Public health officials in Delaware will deliver kits with condoms, mosquito repellent and thermometers to clinics that serve families in an attempt to raise awareness about Zika.
The list of police chiefs who have been ousted in the wake of personnel disputes or racially charged episodes involving officers’ conduct is long and getting longer. Since Ferguson, Missouri, exploded in unrest following the fatal police shooting of a black teenager nearly two years ago, chiefs have exited in Baltimore, Chicago, Cincinnati, Salt Lake City and San Francisco.
Republican Gov. Asa Hutchinson signed a measure that will raise nearly $50 million for Arkansas highways in the coming fiscal year. The proposal will tap into the state's surplus, investment returns and other funds to pay for road needs.
More than 850 child sex abuse claims, including about 500 against Minnesota Catholic clergy, have been made in the past three years under a landmark Minnesota law sunsetting this week that allowed victims of older abuse cases to have their day in court.
West Virginians are now allowed to drink raw milk through animal-sharing agreements — but the ban on selling or distributing it remains in effect out of concern over exposing children to dangerous bacteria.
In their rush to contend with Oklahoma’s budget crisis, lawmakers voted to eliminate the refundable portion of the state’s Earned Income Tax Credit. The measure would reduce the income of about 200,000 low-income households by $147 a year on average.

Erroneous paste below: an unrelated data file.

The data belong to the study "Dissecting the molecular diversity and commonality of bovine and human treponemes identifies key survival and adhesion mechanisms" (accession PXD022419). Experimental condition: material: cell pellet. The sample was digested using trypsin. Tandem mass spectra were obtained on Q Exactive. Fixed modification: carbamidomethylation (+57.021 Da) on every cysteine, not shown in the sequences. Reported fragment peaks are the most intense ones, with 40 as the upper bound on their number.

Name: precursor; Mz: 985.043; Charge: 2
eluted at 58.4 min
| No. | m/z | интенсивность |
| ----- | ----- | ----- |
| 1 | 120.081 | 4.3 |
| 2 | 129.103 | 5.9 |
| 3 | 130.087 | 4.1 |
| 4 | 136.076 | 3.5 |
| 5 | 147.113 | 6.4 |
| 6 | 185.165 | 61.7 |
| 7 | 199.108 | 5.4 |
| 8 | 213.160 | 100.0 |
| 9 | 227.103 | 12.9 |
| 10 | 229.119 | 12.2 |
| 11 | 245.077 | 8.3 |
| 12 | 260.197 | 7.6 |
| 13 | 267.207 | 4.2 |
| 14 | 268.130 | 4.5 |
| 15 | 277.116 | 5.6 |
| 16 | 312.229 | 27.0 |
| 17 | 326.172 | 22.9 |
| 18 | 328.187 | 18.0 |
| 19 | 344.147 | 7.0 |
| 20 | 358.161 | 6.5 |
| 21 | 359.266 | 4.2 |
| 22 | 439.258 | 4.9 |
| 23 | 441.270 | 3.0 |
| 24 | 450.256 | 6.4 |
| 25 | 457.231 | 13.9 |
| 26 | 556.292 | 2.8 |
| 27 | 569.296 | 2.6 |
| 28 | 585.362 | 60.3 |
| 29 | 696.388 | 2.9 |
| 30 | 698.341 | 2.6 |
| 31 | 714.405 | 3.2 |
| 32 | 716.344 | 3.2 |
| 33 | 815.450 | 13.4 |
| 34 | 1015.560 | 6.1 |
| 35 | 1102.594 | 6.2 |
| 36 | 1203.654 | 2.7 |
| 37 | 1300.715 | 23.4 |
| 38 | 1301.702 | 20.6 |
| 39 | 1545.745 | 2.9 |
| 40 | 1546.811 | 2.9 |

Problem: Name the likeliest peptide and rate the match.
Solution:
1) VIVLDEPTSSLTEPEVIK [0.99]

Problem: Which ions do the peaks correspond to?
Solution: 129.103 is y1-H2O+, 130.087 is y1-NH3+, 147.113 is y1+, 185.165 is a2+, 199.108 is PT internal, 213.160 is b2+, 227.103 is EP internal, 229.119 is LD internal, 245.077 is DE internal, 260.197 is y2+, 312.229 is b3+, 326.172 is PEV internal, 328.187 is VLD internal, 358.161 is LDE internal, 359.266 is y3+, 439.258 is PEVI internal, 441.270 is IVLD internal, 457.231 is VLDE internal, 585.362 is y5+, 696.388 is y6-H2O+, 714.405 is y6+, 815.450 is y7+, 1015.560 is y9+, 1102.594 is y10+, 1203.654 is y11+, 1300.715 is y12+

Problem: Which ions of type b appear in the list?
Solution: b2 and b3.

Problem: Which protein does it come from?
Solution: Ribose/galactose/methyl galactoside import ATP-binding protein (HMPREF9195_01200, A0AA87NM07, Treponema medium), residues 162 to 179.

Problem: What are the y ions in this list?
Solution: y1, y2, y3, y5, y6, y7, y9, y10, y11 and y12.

Kansas lawmakers say they likely will take some action in opposition to a recent guidance letter from the Obama administration instructing public schools to allow transgender students to use bathrooms and locker rooms corresponding to their adopted gender.
The House-Senate compromise would allow Massachusetts judges to make the state, cities, and towns pay lawyers’ fees if a court found they inappropriately withheld public records.
A group of parents is suing Texas to keep schools from using 2016 standardized test scores to rate students — including deciding whether they should advance to the next grade or go to summer school. They say the scores are invalid because the tests weren’t administered in accordance with the time limits set in a new state law.
The bill would allow Californians to smash car windows and break pets out of hot or cold cars without facing a lawsuit. Tennessee has enacted a similar law.
Michigan schools produced more than 1,300 expulsions during the 2014-15 school year, with nearly half of the kids being kicked out for 180 days — the equivalent of an entire school year. Lawmakers, educators and students want schools to have more flexibility in dealing with violations of school policies.
Floridians are driving more and getting into a lot more accidents — and their car insurance rates rose 14 percent last year. The state is commissioning a $125,000 study as it weighs whether no-fault insurance should be repealed, as it has been in most other states.